Following that arrest, British Athletics claimed that Aden had worked as an “unofficial facilitator” for Farah in 2015, and nothing more: the problem is Farah seems somewhat reluctant – or indeed conflicted – about what exactly is that relationship with Aden (given pictures emerged of the two together training in Ethiopia earlier this year),
“He’s not a friend of mine. I’ve been competing since I was 12 years old, and you can’t lie about it. You see people on the circuit, you see coaches, and that’s all it is.
“I don’t know why you’re making a big deal out of it.
“I’d totally understand if he was my coach, or someone I was so close with, fair enough, but I’m not close with him. I see him on the circuit, take pictures with him, does that make me a bad guy? I never want to see anything bad in my sport, but we just have to continue winning, and having faith.”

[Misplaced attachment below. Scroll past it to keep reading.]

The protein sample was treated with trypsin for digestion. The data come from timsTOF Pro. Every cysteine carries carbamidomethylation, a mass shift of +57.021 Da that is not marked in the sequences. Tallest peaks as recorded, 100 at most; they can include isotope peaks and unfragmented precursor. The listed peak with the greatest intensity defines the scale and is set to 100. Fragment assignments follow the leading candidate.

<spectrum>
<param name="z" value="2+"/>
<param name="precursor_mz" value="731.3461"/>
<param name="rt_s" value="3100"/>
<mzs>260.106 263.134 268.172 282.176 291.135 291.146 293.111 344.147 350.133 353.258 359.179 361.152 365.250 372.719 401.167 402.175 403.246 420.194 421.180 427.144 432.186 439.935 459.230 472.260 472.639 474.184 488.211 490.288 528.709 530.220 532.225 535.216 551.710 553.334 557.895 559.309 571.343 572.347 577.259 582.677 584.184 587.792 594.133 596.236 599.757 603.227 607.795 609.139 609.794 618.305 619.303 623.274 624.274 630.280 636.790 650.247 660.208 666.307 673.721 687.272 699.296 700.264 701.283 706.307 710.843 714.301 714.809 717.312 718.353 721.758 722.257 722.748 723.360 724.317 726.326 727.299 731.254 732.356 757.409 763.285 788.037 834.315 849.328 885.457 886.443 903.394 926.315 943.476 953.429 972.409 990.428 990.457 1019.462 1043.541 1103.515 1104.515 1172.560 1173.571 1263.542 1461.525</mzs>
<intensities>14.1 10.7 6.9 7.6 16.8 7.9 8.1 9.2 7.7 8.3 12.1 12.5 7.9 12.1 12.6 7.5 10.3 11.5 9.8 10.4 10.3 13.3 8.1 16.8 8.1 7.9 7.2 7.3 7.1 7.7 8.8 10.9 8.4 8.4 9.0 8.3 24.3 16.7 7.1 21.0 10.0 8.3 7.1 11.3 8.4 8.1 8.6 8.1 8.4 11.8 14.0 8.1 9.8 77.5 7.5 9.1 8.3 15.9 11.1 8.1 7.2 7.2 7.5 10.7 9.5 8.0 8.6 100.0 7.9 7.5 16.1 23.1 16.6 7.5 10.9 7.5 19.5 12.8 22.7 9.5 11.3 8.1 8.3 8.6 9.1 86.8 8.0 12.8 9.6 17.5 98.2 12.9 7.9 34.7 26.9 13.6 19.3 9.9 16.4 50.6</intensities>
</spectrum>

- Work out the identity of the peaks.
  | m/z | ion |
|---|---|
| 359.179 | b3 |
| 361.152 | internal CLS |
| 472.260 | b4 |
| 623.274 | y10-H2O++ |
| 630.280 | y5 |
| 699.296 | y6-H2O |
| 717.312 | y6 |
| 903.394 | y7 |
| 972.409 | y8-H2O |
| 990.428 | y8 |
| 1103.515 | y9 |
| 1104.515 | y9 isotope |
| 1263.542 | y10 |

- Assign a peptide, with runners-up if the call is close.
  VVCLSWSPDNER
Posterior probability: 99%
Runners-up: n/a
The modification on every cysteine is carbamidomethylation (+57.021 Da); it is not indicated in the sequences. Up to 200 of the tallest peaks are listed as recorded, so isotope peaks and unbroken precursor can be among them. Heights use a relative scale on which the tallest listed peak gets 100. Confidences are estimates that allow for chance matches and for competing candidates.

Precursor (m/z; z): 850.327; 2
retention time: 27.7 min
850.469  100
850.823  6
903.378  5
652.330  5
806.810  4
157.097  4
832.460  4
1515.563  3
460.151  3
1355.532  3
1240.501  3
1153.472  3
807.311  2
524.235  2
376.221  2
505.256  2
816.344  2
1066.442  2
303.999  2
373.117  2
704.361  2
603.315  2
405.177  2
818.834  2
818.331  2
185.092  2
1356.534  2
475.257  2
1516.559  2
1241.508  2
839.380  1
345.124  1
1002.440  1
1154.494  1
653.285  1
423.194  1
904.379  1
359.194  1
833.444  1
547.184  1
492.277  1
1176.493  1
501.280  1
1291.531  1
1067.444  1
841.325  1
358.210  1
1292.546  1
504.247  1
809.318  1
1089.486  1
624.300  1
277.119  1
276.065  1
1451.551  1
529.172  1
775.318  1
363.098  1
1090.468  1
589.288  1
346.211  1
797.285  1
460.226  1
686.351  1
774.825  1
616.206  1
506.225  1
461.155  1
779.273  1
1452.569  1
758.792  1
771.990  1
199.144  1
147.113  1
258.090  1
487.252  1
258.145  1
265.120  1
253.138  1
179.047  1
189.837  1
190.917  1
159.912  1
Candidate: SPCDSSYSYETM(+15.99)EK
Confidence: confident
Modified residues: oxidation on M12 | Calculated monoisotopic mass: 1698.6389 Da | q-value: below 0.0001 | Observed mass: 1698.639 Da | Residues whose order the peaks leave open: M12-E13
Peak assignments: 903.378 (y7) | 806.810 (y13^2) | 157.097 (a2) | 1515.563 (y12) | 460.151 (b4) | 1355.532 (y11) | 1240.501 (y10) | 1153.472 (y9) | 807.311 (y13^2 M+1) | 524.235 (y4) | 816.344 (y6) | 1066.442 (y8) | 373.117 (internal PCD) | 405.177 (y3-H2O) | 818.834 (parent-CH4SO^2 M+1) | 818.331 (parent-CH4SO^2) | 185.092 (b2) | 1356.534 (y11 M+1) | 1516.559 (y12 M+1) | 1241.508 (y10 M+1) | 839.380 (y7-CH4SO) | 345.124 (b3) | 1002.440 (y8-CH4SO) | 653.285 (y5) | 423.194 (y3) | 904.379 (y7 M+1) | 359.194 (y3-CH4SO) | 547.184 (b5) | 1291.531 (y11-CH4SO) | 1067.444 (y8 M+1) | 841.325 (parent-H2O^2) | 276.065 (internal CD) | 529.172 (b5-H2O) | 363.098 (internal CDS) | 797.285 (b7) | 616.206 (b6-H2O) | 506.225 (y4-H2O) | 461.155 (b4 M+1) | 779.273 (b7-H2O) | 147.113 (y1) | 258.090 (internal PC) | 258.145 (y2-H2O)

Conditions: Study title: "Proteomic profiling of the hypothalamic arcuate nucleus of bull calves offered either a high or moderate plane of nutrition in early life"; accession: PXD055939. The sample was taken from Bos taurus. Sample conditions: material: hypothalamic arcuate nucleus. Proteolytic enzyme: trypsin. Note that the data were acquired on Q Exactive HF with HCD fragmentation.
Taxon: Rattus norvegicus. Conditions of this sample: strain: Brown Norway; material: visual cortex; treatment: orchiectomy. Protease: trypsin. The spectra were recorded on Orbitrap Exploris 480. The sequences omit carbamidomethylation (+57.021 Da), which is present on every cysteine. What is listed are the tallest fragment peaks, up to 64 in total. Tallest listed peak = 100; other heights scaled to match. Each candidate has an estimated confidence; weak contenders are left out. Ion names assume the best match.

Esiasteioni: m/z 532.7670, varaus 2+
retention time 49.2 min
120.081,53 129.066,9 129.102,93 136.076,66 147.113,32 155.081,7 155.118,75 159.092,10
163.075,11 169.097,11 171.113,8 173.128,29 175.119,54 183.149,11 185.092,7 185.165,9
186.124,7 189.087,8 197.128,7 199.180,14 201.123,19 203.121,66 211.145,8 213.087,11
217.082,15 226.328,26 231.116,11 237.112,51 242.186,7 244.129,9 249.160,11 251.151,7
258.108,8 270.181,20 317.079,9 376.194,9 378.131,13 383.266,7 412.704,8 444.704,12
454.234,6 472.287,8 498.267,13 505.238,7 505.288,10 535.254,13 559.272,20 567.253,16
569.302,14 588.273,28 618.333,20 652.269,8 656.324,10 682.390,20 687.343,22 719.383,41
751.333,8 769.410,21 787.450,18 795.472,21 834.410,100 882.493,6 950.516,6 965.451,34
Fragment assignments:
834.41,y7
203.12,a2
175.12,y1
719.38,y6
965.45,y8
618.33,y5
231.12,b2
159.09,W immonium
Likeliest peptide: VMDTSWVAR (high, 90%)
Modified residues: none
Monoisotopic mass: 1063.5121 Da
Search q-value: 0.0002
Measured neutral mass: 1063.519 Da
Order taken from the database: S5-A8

As for the race, it once again played into his hands. The Ethiopian pair of Dejen Gebremeskel and Hagos Gebrhiwet tried to run the legs off Farah. It didn't work. Farah moved to the front with five laps to go, and simply held everyone off, winning in 13:03.30, with the American Paul Chelimo picking off Gebrhiwet for silver.
As for Centrowitz, America's first 1,500m gold medallist since Mel Sheppard in London 1908, there was nothing unreal about his performance, his winning time of 3:50.00 actually the slowest time since 1932.
Centrowitz did come with some credentials, a two-time World championships medallist, yet still seemed well surprised himself at the manner of his win, his 50.62 last lap enough to hold off defending champion Algeria's Taoufik Makhloufi, with Nick Willis from New Zealand running a brilliant race to snatch third.
“There’s nothing like it,” said Centrowitz. “Doing my victory lap, I literally kept screaming to everyone I know ‘are you kidding me?’ It doesn’t compare to anything else I’ve won in my life.”
Centrowitz also trains under Salazar, at the Nike Oregon Project (which means he’s now responsible for the winners of the men’s 1,500m, 5,000m, and 10,000m), which really is doing some very loud talking on the track.